By Cecilia Sepp
Publishing member obituaries in magazines, journals, websites, etc. is always a delicate question. When I was a membership director, we would publish obituaries in the monthly magazine. We usually collected the information from family and friends of the member, and would write up a short note based on what we already knew about the person. If we could find an obituary in the newspaper, we would reference that as well for content.
However, I did learn that it is most important to make certain the member is actually dead.
Once, a member of our board of directors insisted that someone was dead, and he said he knew it for a fact. We wrote up the obituary, published it in the next issue of the magazine, and a few days after it hit—you guessed it. I received a call from the "dead" member, assuring me that he was indeed still alive.
He then shared a few choice words about the board member who reported him as deceased. I apologized profusely, and I believe I gave him a one-year membership to make up for our mistake.
So, my suggestion for printing obituaries is:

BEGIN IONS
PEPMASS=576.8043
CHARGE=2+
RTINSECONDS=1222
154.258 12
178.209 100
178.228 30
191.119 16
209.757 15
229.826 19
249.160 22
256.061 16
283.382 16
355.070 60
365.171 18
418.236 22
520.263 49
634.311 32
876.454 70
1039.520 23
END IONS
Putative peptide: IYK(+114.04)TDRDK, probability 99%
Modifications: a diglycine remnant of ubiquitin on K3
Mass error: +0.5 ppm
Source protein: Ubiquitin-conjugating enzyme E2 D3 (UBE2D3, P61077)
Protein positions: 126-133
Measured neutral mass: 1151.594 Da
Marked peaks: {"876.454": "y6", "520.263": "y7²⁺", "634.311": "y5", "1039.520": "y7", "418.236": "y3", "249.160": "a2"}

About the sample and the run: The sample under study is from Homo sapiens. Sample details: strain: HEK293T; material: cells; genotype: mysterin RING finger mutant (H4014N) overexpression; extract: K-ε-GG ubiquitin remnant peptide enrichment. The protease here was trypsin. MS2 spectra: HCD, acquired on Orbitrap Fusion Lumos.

1. Confirm that the member is actually deceased.
2. Whether you publish online or in print, set guidelines for consistency and fairness. Example: limit to 350 words; decide if you will include charities for in memoriam contributions; decide if you will include links to online notices.
3. Publish in alphabetical order by last name. Do not set one deceased member above another.
4. Rather than "Obituaries,” I suggest calling the section "In Memoriam" or something like that. In my opinion, it is more respectful.
5. If possible, have a staff member (or a writer you work with regularly) write the In Memoriam section. It is more personal than just publishing links to online obituaries.
Cecilia Sepp is senior associate strategy and client leadership for Association Laboratory, Inc.